Extreme precipitation events with large spatial extents may have more severe impacts than localized events as they can lead to widespread flooding. It is debated how climate change may affect the spatial extent of precipitation extremes, whose investigation often directly relies on simulations from climate models. Here, we use a different strategy to investigate how future changes in spatial extents of precipitation extremes differ across climate zones and seasons in two river basins (Danube and Mississippi). We rely on observed precipitation extremes while exploiting a physics-based mean temperature covariate, which enables us to project future precipitation extents. We include the covariate into newly developed time-varying r-Pareto processes using a suitably chosen spatial aggregation functional r. This model captures temporal non-stationarity in the spatial dependence structure of precipitation extremes by linking it to the temperature covariate, which we derive from observations for model calibration and from bias corrected climate simulations (CMIP6) for projections. Then, we fit the model for both river basins and make projections into the future under different climate warming scenarios.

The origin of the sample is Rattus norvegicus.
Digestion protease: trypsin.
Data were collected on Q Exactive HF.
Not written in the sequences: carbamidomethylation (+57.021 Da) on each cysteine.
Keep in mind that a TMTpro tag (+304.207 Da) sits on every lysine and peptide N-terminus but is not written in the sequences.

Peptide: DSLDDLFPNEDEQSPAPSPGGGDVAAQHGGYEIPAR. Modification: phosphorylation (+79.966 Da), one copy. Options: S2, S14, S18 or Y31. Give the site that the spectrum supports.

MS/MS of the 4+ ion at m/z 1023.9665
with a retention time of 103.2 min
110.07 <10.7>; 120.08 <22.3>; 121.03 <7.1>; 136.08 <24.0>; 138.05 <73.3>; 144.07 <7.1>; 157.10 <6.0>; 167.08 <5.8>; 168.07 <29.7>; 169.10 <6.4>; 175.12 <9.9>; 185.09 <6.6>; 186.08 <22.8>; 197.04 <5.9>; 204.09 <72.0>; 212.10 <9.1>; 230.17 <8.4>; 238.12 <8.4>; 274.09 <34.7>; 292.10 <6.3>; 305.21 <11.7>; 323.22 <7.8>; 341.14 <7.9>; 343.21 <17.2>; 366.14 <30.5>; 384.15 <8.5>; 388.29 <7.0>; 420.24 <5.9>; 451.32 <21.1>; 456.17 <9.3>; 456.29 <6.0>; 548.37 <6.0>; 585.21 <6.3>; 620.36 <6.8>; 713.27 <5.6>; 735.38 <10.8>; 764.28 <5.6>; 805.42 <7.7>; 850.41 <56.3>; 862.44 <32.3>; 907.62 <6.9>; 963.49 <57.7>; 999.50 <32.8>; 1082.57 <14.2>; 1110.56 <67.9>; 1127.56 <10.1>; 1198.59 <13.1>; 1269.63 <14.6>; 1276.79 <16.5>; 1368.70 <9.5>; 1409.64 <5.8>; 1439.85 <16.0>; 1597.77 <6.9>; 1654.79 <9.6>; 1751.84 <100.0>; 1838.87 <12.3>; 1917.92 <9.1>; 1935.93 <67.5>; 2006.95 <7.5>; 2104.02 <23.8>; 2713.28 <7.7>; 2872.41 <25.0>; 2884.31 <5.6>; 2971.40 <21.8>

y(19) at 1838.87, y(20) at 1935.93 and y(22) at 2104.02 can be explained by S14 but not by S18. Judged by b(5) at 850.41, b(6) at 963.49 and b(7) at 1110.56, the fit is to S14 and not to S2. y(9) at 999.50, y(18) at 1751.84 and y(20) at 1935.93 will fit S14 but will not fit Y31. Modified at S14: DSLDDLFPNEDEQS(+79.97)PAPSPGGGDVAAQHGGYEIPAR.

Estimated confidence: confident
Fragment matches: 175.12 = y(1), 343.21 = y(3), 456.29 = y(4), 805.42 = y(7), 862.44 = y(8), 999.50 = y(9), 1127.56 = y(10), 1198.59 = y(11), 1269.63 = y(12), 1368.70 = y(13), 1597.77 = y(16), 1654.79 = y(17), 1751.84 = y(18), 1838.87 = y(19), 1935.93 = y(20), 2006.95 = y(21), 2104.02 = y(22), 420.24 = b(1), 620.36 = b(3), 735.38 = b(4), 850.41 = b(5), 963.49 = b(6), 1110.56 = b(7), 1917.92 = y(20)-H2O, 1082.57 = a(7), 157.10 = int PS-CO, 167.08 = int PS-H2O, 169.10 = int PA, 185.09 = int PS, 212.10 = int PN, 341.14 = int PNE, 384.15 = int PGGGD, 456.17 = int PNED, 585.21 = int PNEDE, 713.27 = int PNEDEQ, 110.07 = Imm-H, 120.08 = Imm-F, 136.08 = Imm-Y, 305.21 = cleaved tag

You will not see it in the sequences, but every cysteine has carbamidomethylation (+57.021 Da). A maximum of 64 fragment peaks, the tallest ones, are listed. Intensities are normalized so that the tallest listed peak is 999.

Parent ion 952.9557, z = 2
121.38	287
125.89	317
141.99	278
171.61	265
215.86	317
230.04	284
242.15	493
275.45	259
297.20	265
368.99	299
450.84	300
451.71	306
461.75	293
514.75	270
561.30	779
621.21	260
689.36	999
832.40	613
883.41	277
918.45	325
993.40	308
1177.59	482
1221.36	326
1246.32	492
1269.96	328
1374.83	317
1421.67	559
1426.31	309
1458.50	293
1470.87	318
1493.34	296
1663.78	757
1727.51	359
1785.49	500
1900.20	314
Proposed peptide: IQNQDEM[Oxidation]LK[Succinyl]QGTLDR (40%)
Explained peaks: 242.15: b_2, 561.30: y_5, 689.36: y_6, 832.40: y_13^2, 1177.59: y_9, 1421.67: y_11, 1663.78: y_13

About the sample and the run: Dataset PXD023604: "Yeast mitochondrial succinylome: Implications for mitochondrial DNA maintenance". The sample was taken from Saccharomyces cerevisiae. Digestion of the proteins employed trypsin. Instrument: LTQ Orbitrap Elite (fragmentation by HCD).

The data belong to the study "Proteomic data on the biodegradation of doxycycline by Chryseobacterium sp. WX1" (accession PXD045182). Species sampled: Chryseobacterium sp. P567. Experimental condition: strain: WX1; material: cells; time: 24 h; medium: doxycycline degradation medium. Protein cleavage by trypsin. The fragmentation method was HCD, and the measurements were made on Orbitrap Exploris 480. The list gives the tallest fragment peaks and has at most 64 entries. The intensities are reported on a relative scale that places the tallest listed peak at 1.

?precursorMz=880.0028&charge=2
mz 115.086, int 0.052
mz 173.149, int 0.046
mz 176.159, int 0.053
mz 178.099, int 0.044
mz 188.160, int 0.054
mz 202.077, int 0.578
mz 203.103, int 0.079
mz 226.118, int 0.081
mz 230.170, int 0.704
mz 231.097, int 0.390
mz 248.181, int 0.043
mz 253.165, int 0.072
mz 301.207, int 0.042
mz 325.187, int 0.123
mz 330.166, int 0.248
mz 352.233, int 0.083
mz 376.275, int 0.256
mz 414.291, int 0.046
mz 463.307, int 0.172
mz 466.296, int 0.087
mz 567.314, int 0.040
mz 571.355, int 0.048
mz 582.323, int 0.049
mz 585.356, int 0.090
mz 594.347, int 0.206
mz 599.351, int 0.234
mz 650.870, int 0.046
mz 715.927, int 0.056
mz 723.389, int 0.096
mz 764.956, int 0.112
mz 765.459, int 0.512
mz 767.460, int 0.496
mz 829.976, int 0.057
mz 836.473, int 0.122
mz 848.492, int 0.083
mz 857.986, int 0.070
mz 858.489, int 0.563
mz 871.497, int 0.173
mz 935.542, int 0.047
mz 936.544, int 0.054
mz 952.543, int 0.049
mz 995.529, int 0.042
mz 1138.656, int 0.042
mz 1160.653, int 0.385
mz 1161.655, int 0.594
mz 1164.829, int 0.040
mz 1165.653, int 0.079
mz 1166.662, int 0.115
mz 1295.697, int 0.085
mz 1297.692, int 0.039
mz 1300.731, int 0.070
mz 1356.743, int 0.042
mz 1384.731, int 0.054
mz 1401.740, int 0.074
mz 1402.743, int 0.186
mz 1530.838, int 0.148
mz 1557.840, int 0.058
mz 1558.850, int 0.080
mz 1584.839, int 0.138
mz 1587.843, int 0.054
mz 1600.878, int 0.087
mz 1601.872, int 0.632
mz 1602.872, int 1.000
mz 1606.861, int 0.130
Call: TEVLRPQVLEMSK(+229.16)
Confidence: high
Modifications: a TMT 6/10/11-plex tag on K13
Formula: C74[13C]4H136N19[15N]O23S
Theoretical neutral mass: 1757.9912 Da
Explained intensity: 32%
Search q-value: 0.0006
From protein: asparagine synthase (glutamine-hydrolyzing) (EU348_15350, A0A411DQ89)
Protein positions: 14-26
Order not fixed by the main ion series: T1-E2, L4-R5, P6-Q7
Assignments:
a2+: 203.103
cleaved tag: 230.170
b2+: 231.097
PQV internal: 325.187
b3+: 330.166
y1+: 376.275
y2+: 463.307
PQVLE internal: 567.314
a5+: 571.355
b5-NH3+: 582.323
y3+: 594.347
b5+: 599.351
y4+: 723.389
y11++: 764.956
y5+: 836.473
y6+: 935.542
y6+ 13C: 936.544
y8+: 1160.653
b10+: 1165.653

Friday, 13 October 2023, 4:00 pm